The Worst Hard Time

I’m nearly finished with Timothy Egan’s book The Worst Hard Time: The Untold Story of Those Who Survived the American Dust Bowl, and I highly recommend it, especially as it looks, increasingly, as if the Dust Bowl may be happening once again. (See this New York Times article–top emailed today.)

{via Wikipedia. South Dakota, 1936}
{via Wikipedia. South Dakota, 1936}

As with In the Heart of the Sea, I must confess that part of the pleasure of stories like this are the sense of relief that what is happening in the book isn’t currently happening to me. It’s not schadenfreude, exactly–I’m not enjoying the misfortunes of others, quite the opposite, actually–it’s more that such stories remind me that the small stuff that worries or bothers me is exactly that. Or, as a friend said in a recent email:

“reading of hideous events is very therapeutic.  One inevitably realizes that the usual stuff we deal with really isn’t all that bad.  Compared to sucking marrow out of a friend’s bones, even my worst days are pretty good…”


The thing that gets me about The Worst Hard Time, though, is that the Dust Bowl wasn’t just a ‘natural’ disaster. It was a disaster naturally arising from turning grassland–perfect pasture for bison, and, later, cattle–into cropland. In other words, it’s a cautionary tale about the dangers of being too presumptuous in using and abusing the earth.

(And some good insight into American politics and business. Oh, for another FDR!)

Woody Guthrie wrote “So Long, It’s Been Good to Know You” after seeing an approaching dust storm while working in a panhandle root beer/hooch stand. He, like many others, thought these storms were probably signalling the end of the world. With that in mind, the song actually seems pretty cheery.

Which is, in a twisted way, how reading this book has been for me.

5 thoughts on “The Worst Hard Time

  1. Dear Rachel,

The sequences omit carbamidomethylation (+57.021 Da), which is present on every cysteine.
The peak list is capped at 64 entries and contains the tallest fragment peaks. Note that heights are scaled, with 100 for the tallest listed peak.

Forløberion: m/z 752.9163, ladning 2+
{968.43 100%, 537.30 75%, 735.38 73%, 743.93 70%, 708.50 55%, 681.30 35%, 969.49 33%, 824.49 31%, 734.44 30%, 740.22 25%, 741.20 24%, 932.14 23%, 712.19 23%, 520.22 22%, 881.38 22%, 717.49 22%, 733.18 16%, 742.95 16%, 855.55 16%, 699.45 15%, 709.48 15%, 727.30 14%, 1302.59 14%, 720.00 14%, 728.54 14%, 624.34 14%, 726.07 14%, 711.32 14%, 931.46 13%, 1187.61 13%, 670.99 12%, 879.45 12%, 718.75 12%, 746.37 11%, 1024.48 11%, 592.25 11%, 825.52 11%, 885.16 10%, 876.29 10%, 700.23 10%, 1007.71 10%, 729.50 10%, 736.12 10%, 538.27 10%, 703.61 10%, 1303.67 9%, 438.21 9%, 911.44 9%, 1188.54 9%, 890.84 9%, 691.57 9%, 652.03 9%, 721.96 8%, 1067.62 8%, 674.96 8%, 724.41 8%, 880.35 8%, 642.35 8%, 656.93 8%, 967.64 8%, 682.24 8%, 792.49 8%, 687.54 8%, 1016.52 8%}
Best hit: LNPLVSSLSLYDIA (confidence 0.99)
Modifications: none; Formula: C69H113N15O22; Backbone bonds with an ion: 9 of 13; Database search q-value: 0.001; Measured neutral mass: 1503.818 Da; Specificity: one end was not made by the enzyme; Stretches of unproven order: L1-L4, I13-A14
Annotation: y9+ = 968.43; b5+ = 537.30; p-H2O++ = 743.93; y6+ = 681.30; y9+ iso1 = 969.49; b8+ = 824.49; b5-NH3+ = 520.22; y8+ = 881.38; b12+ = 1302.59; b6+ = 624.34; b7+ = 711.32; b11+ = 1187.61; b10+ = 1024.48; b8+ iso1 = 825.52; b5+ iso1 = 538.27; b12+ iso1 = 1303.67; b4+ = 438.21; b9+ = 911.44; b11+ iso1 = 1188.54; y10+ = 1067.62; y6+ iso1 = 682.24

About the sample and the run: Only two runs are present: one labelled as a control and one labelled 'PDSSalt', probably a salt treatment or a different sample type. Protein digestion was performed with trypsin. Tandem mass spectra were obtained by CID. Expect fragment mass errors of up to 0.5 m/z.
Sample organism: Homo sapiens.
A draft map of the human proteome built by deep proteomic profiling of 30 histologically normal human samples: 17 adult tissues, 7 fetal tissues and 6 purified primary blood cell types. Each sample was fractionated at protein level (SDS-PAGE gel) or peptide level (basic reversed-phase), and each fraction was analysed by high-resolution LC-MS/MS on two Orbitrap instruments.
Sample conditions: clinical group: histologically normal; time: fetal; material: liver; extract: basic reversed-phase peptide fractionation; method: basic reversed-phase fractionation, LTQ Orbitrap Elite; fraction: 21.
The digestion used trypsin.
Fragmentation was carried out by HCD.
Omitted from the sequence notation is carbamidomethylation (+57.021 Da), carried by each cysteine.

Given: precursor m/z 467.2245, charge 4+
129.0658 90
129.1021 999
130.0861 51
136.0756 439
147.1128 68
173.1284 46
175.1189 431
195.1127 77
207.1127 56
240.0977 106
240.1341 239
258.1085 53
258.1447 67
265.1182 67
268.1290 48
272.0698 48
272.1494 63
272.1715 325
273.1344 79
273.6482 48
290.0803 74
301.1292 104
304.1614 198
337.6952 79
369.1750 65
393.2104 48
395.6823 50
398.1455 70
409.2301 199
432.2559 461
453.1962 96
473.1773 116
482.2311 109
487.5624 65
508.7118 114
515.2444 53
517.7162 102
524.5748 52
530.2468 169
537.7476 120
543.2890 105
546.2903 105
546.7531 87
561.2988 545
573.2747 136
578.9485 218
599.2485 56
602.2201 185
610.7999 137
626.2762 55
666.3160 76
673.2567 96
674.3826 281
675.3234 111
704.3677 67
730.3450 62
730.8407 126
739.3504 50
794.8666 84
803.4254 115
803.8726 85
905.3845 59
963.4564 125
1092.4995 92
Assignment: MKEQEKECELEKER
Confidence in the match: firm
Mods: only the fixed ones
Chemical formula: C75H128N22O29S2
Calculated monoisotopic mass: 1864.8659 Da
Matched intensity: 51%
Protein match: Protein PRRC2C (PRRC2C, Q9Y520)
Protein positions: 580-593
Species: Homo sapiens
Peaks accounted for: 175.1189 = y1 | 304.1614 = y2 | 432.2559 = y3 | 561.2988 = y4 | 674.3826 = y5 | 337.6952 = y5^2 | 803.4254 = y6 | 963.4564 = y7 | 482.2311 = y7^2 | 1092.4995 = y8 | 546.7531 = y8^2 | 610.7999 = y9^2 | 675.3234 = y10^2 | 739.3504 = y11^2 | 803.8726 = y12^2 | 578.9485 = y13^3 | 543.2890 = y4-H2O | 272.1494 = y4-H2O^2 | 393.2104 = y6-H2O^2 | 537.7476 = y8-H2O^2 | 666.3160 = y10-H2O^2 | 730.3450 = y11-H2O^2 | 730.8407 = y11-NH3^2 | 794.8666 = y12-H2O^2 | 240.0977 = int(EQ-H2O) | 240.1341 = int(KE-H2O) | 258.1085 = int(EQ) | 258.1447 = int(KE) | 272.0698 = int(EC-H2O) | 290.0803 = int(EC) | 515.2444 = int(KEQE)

Our drought in the West and Midwest continues. The latest article I read about Syria strongly suggests that water wars led to the civil war that has splintered Syria and led to the loss of more than 80,000 lives. Food prices may continue to go up in the U.S., even with farm subsidies, as some crops will be scarce. It seems we may be living through another dust bowl. I have read predictions that the drought in the Western U.S. will continue for another three years. I would be interested in hearing from readers who live in the affected areas and also your opinion of our immediate future.
    Egan’s book is now on my long list. After yours, of course!

    1. I have heard this very thing–and there’s a NYTimes article on it (#1 most emailed). If only the past were truly past. Unfortunately it isn’t. And the observation that drought and other extreme hardships brought on by scarcity and often, from mismanagement of natural resources leads often to conflict is unfortunately too true. That’s one reason why Professor Wangari Maathai was given a Nobel Peace Prize for her tree-planting projects in Kenya and elsewhere: because managing natural resources well is one of the things that makes for peace.

  2. OK, first off I’d like to work in a root beer/hooch stand.

    But what you really got me thinking about is my college History of California class. We read Grapes of Wrath, and the professor made the hardships of the Dust Bowl and the life of those who came to California looking for a better life come alive. Like you, I didn’t take pleasure in comparing my life to theirs. But I sure took pleasure in just how good I have it now in comparison to what they went through.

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